The Daily Stream: Disclosure Should Be Mandatory Film Education

(Welcome to The Daily Stream, an ongoing series in which the /Film team shares what they've been watching, why it's worth checking out, and where you can stream it.)

The Movie: "Disclosure: Trans Lives on Screen"

Where You Can See It: Netflix

The Pitch: Hollywood has a historically terrible relationship with the transgender community, and there is a direct correlation between the way the transgender community is depicted in entertainment and the general public's understanding of what it means to be transgender. As Laverne Cox states, "80% of Americans don't know a trans person in real life." That statistic is often true of trans people themselves, who have been conditioned by the media to feel about themselves the same way others have been taught to think about the community. 

"Disclosure" is an eye-opening look at the way trans people have been shown in entertainment, featuring commentary from some of the biggest transgender names in Hollywood like Laverne Cox, Jen Richards, Lilly Wachowski, Yance Ford, Mj Rodriguez, Jamie Clayton, Elliot Fletcher, and Chaz Bono. Director Sam Feder presents some of film and television's most memorable moments, ranging from "A Florida Enchantment" to "Pose," and provides a timeline of mainstream representation and how it relates to real life events and activism. "Disclosure" is a necessary introduction to transgender representation in the media, and a must-watch for lovers of film of all genres.

Why It's Essential Viewing

Since starting at /Film, I've mentioned "Disclosure" in at least four separate articles, including a breakdown of the controversy over Buffalo Bill's depiction in "The Silence of the Lambs," the /Film staff discussing the hypocrisy of Dave Chappelle's "The Closer" existing on the same platform as "Disclosure," and in reference to Eddie Redmayne saying he regrets accepting the role of a trans woman in "The Danish Girl." As the conversation surrounding gender identity and expression continue to evolve and the landscape of entertainment attempts to evolve with it, I've found myself referencing this documentary over and over again. I recognize that everyone is on a different journey regarding their understanding and affirmation of trans identities, which is why something like "Disclosure" is such an important tool to have in one's back pocket.

For those who have been putting in the work regarding transgender activism and representation, "Disclosure" may feel like "Trans Representation 101," because that's exactly what it is. For the rest of the general population, "Disclosure" should be mandatory viewing. As a lesbian who is married to a trans woman and writes about film for a living, people frequently try to relate to my life by citing the movies they've seen. "Oh, your wife is trans? I love 'The Crying Game'" has been said to me more than once, which is already too many times. As for my wife, she's frequently been compared to Buffalo Bill from "Silence of the Lambs" by strangers whose only exposure to trans women has come in the form of a serial killer who skins women to make a suit.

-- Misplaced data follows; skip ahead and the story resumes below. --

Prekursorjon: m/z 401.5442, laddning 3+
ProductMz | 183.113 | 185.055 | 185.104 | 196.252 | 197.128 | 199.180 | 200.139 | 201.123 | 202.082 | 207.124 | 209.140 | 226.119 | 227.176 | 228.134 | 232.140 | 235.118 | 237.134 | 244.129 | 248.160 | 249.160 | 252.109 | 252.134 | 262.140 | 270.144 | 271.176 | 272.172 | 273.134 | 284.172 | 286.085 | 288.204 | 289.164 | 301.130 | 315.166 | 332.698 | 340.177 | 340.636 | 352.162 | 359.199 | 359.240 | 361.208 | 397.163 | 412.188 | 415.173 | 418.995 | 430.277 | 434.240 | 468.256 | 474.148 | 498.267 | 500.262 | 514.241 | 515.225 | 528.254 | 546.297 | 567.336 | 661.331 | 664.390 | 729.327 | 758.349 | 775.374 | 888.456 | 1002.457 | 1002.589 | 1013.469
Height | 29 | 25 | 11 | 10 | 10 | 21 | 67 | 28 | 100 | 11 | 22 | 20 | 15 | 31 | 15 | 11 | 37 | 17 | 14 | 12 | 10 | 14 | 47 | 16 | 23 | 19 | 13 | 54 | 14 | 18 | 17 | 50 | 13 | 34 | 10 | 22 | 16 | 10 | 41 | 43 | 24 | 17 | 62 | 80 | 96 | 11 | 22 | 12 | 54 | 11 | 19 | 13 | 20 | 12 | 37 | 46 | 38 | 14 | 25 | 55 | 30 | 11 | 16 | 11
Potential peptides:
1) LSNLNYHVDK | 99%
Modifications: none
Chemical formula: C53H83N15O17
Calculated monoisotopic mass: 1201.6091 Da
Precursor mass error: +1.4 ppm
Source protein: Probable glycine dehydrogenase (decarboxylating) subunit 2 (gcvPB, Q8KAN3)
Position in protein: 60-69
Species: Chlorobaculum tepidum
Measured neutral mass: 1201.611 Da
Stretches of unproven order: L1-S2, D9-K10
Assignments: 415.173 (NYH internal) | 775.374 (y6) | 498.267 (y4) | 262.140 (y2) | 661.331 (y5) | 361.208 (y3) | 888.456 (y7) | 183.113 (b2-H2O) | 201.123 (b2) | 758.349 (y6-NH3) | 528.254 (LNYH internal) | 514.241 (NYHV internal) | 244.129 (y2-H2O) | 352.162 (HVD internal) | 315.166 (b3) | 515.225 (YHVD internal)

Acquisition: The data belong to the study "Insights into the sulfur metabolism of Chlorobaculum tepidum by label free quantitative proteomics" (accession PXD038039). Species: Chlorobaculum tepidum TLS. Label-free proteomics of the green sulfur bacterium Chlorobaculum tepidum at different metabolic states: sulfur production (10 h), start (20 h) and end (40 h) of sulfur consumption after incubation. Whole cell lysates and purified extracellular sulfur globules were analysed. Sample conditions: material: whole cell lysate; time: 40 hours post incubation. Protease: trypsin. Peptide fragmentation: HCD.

Answering The Questions You're Afraid to Ask

Despite the internet giving us as much information at our fingertips as we could ever want, if you don't know what to look for, you're not going to find it. Considering the prevalence of transphobia there's a lot of misinformation available online, so the standard approach of "just Google it" doesn't cut it. 

"Disclosure" is an incredible resource not only as a documentary about the history of transgender representation, but as a platform to teach people how to question the implicit biases they've developed regarding the transgender community, and how representation in the media has influenced those biases. How has the frequent portrayal of people projectile vomiting upon discovering a woman is trans in films like "Ace Ventura" impacted real life trans people? Why are so many Black male comedians made to dress in drag in films like "Big Momma's House" to be palatable for white audiences?

If there's any critique to make, "Disclosure" would have benefited from being a series, as the transgender community is not a monolith, and there are even more identities and intersections worth exploring. "Disclosure" is not a definitive resource, but it's a hell of a starting point. I've only been with /Film for a few months, but the fact "Disclosure" keeps coming up is proof positive that we're not at a place yet where a documentary like this is passé. Even if you fancy yourself a progressive and affirming ally, I promise you, there is always more to learn.